Shooters take aim at annual sniper championships in Arkansas
1 / 2 Show Caption + Hide Caption – A Sniper competitor surveys the area before moving in closer during the Stalk portion of the 51st Winston P. Wilson and 31st Armed Forces Skill at Arms Meeting Sniper Championships at the Fort Chaffee Joint Maneuver Training Center on December 7, 2021. (Photo Credit: Staff Sgt. Israel Sanchez) VIEW ORIGINAL
Shooters take aim at annual sniper championships in Arkansas
2 / 2 Show Caption + Hide Caption – Shooters take the line to zero their rifles at the Fort Chaffee Joint Maneuver Training Center, Barling, Arkansas, Dec. 4, 2021. These shooters are part of the 33 sniper teams gathered at the 51st Winston P. Wilson and 31st Armed Forces Skill at Arms Meeting Sniper Rifle Matches hosted by the National Guard Marksmanship Training Center at Fort Chaffee Dec. 4-9. (Photo Credit: Sgt. 1st Class Zach Sheely) VIEW ORIGINAL

BARLING, Ark. – Top snipers from the National Guard and international community are competing in the National Guard’s 51st Winston P. Wilson Championship and 31st Armed Forces Skill at Arms Meeting Sniper Rifle Matches Dec. 4-9 at the Fort Chaffee Joint Maneuver Training Center.

The annual events are hosted by the National Guard Marksmanship Training Center to promote sniper team training and test marksmanship skills in a battle-focused environment.

“The primary purpose of these events is sustainment training,” said Army Capt. Alec Baldwin, the officer in charge of the competition for the NGMTC. “We’re looking at broadening the knowledge base, the expertise and the tactics, techniques, and procedures for shooters across the Guard and military. The idea is to bring in a breadth of knowledge and spread it as best we can in a challenging setting.”

The Winston P. Wilson matches include small arms, machine gun and sniper championship events. National Guard marksmen from across 50 states, three territories and the District of Columbia are invited to compete.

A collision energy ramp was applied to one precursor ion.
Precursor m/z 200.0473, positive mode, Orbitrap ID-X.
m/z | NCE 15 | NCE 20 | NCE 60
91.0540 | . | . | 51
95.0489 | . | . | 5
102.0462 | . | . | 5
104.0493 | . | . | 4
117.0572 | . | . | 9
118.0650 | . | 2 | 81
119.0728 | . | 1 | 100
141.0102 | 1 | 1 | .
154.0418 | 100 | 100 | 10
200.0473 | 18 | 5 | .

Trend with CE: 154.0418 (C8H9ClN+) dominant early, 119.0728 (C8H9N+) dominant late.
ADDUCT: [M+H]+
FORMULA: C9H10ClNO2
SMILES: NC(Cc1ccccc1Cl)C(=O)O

“The primary job of a sniper is to provide long-range precision rifle fire to key target, select targets, and targets of opportunity,” said Baldwin. “To get there, we must put the [shooters] in tough scenarios, where they will have to adapt.”

This year, Guard teams that distinguished themselves in previous WPW events will compete in the Armed Forces Skill at Arms Meeting. This is the international, inter-service division of the competition.

The major difference between the competition divisions is the equipment, Baldwin said.

“The Winston P. Wilson competitors will be primarily firing the M2010 enhanced sniper rifle – or what’s available in your standard line company’s sniper section vault,” said Baldwin. “The AFSAM is less restrictive.”

It’s not all about shooting but building camaraderie as well, Baldwin said. U.S. service members from across the Department of Defense interact with international partners and compare marksmanship techniques and best practices.

This event will feature 33 sniper teams, including Guard Soldiers from 21 states, Soldiers and Marines from the active component, Special Operations Forces, and international service members from the Netherlands and Denmark, said Sgt. 1st Class Jon Jeu, the NGMTC operations sergeant.

“Our partnerships with our NATO forces like the Netherlands and Denmark really suffer when we’re not able to train together,” said Jeu. “Events like this bring us together and strengthen our relationships.”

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